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Fixing 'decades of neglect' in Wisconsin's transportation system

How the state hopes more funding will help
State officials promote transportation budget
Posted at 10:24 PM, Mar 31, 2021
and last updated 2021-03-31 23:58:03-04

GREENVILLE (NBC26) — A recent report gave Wisconsin a D+ grade when it came to quality of roads, but some are hopeful the governor's roads budget will continue the path to fixing what officials call "decades of neglect" to the state's transportation system.

Gov. Tony Evers and Craig Thompson, Department of Transportation secretary-designee, stopped along County Road CB in Greenville Wednesday on "pothole patrol" to discuss the governor's "Badger Bounceback Budget Investments" for local roads and highways.

"We have an important budget in from of us right now and the money that the state of Wisconsin is looking to share with the municipalities that are doing the hard work is really, really important," Evers said.

His 2021-23 proposed state budget includes nearly $2 billion for highway rehabilitation, over $565 million for highway development and $941 million in transportation aid for counties and municipalities.

Thompson said the state DOT was able to work on 375 construction projects throughout Wisconsin last season, which didn't stop because of the COVID-19 pandemic.

He said cities and counties can apply for transportation aid through a $75 million supplement program. Thompson said the state received over $1 billion in applications last time.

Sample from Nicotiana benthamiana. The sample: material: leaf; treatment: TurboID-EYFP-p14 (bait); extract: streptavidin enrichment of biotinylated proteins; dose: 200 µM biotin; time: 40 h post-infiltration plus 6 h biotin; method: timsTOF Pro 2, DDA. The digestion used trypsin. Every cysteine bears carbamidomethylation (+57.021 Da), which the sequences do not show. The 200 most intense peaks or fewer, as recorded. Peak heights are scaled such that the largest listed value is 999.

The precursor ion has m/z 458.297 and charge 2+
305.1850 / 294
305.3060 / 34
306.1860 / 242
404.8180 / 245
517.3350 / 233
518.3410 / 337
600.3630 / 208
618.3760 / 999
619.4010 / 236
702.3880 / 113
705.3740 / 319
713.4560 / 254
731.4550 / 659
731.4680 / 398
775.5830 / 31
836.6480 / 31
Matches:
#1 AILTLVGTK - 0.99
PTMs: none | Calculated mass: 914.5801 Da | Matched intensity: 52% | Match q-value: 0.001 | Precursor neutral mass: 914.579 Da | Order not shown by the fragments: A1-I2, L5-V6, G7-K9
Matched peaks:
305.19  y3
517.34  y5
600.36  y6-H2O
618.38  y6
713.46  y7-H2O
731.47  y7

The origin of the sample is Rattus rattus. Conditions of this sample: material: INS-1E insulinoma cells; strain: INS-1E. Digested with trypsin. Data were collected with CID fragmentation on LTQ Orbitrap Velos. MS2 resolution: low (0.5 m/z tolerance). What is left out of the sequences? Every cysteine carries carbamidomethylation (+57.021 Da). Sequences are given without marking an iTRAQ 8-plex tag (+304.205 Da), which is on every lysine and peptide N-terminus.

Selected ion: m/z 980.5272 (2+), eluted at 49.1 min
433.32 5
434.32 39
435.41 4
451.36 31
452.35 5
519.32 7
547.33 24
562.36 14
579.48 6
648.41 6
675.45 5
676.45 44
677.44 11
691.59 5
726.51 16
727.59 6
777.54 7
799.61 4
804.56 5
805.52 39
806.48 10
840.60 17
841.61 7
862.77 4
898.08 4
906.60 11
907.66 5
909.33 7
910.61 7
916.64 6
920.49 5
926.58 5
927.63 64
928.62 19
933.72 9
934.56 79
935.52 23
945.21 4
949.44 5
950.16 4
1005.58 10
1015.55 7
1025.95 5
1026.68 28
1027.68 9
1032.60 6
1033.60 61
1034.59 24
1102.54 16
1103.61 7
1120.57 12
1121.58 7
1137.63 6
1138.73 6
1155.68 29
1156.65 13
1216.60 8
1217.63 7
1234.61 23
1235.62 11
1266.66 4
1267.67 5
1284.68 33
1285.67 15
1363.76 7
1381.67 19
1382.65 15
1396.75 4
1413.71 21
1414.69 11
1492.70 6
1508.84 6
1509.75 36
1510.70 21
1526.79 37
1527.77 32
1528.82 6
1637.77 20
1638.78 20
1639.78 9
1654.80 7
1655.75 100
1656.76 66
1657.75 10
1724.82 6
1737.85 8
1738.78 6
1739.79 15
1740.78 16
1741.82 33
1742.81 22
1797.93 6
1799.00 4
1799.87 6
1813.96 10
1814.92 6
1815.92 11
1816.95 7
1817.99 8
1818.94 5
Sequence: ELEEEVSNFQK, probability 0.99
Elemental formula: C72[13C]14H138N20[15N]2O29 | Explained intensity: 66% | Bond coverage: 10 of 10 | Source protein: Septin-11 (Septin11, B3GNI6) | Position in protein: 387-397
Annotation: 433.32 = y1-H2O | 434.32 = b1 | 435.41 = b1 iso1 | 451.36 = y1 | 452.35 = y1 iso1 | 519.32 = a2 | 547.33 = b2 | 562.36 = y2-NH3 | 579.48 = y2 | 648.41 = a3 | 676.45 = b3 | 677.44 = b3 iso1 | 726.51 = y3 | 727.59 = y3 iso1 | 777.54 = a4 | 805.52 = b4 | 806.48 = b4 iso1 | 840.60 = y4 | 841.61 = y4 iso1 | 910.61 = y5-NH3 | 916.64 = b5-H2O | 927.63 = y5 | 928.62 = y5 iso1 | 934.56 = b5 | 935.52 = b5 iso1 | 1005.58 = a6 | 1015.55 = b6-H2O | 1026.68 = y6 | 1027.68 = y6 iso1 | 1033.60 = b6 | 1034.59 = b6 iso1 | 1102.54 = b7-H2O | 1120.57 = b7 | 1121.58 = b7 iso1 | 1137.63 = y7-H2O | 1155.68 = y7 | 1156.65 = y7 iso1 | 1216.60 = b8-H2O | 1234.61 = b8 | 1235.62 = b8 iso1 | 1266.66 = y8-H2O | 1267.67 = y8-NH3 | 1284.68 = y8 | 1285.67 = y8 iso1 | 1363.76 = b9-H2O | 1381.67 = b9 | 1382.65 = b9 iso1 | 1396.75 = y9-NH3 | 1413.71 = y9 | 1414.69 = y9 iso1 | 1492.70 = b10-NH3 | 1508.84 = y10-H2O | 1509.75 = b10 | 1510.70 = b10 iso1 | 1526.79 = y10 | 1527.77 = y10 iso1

"We know there's more need out there than we have money, but this is just continuing the progress we made from the last budget. The last budget was a tremendous start and we just need to keep at it," Thompson said. "We’re hopeful that what the governor proposed this time around with the supplement program and increase in local aid - we’ve got Highway 15 bypass that’s going to be moving forward, Interstate 41 - all of those things will help.”

This funding comes after the American Society of Civil Engineers released its 2021 report card, which gave Wisconsin roads a D+.

"After decades of neglect we did get ourselves into that situation," Thompson said.

Martin Hanson, who served on the ASCE report card committee this year and acts as treasurer for ASCE Wisconsin, said the grades are based on eight different areas:

  • Capacity - Can the road or bridge handle the amount of traffic going over it
  • Condition - Is the pavement sound, or is it full of potholes
  • Funding - What does funding look like in the long term
  • Future needs - Will the facility be adequate for future traffic growth
  • Operations & maintenance - Are the roads being maintained to the operational degree they need to be
  • Public safety - Are the roads safe for people to drive on
  • Resilience - How tough or durable are the roads
  • Innovation - Are we taking advantage of new innovation within transportation engineering

"Roads and transit scored the lowest on the report card," Hanson said. "Wisconsin's economy and the nation's economy depend on a robust and reliable transportation system."

Hanson said Wisconsin relies mostly on the gas tax, which hasn't been raised since 1997, and registration fees as the primary source of revenue for transportation funding. He said officials need to look at funding stream and see what can be designed to be more sustainable into the future.

Hanson said the governor's proposed roads budget could be the start to getting back on track.

"Transportation funding might not rank very high, but it certainly is a need that we identified in our report," Hanson said. "It can improve safety and it can create jobs."

According to the ASCE report, 18 percent of Wisconsin roads are in fair condition or below. The report also states drivers pay about $545 a year in car costs due to bad roads.